The real story behind Cyprus’ deal has much more profound ramifications — and they are positive for gold………………………………………..Full Article: Source

Posted on 03 May 2013 by VRS |  Email |Print

Silver in general is standing at a very interesting position, as it’s poised to break out in the short term, while at the same time a weakening economy will play havoc with the precious metal over time.
We’ll look at some myths surrounding silver in this article, as well as some of the realities inherent in silver as an investment option. Along with that the performance of silver in a weak economy and recession will be examined, as it appears that’s where we’re headed yet again. The recent CPI numbers point to that as a probability………………………………………..Full Article: Source

Posted on 03 May 2013 by VRS |  Email |Print

Make no mistake: The April sell-off in gold created some extensive “collateral damage” in the silver market.
The silver price dropped nearly 20% in just two days… and many Wall Street analysts were quick to downgrade their forecasts for the rest of 2013. But we believe Wall Street analysts have grossly misinterpreted recent events………………………………………..Full Article: Source

Posted on 03 May 2013 by VRS |  Email |Print

Labour disruptions in South Africa pushed the platinum market into a narrow deficit in 2012, for the first time in seven years, Thomson Reuters GFMS said on Thursday.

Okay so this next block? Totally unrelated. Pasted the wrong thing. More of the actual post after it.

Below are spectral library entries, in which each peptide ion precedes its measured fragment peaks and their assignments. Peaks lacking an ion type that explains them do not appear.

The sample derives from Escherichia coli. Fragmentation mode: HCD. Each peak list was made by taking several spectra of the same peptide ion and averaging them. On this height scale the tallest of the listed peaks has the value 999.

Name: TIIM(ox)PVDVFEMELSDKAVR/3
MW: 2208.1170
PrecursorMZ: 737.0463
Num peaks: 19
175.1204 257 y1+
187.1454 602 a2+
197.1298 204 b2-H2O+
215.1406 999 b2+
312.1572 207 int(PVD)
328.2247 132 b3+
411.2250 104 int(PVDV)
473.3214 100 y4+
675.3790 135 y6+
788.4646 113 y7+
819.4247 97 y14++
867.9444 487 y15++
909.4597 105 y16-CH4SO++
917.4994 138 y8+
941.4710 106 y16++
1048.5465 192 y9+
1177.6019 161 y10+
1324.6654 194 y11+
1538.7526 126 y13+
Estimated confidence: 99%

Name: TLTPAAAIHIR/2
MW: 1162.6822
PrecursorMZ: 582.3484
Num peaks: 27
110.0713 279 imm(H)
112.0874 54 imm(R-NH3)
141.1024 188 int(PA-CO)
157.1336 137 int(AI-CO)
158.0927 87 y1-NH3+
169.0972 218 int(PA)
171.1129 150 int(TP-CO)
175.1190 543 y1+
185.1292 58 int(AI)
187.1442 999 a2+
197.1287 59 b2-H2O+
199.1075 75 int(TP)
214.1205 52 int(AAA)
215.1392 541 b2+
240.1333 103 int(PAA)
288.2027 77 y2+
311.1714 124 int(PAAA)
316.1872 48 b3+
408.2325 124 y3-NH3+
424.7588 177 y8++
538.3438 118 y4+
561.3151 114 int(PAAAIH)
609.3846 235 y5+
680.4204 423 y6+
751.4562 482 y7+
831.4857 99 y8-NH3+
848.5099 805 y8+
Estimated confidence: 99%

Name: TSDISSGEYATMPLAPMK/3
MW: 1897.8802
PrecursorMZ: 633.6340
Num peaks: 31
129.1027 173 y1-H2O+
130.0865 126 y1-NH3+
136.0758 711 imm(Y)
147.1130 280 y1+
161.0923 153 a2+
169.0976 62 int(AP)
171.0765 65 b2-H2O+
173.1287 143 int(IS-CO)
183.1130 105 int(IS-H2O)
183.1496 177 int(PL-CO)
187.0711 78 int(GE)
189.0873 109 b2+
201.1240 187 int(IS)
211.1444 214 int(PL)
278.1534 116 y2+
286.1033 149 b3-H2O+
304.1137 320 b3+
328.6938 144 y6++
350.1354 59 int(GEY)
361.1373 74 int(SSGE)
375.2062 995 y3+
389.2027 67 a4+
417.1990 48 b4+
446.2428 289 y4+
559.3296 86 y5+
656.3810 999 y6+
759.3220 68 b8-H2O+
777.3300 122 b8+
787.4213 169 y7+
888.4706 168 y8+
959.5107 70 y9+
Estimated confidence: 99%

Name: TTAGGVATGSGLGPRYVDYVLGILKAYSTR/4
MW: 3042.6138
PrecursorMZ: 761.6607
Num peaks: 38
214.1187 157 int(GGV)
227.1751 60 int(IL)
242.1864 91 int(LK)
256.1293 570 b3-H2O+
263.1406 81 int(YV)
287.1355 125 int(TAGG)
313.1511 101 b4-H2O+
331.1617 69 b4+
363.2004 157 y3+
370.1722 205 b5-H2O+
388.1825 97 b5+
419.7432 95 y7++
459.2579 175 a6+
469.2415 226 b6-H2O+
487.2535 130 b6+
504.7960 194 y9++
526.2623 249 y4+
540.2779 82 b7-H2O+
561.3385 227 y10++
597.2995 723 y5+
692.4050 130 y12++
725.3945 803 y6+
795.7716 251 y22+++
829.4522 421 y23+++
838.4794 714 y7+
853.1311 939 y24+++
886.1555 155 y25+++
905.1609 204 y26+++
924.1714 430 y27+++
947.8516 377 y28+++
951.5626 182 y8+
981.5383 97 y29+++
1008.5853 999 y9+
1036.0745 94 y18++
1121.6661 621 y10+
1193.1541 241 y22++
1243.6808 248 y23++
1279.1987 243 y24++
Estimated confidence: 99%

Speaking at the launch of the group’s Platinum & Palladium Survey in Johannesburg, Thomson Reuters GFMS, Research Director for Mining, William Tankard, said the market swung to a marginal deficit of 83,000 ounces in 2012………………………………………..Full Article: Source

Posted on 03 May 2013 by VRS |  Email |Print

Palladium’s deficit rose to the biggest in 11 years in 2012 as strike action in South African mines curbed supply and demand expanded, Thomson Reuters GFMS said. Platinum slipped into a deficit for the first time since 2004.
Palladium supply fell 4 percent to 8.19 million ounces as usage expanded 5 percent to 9.32 million ounces, the highest on record, the London-based researcher said today in a report. Excluding sales from Russian state stocks and investor selling, demand outstripped supply by 1.12 million ounces, the biggest gap since the 1.3 million-ounce shortfall in 2001, GFMS said………………………………………..Full Article: Source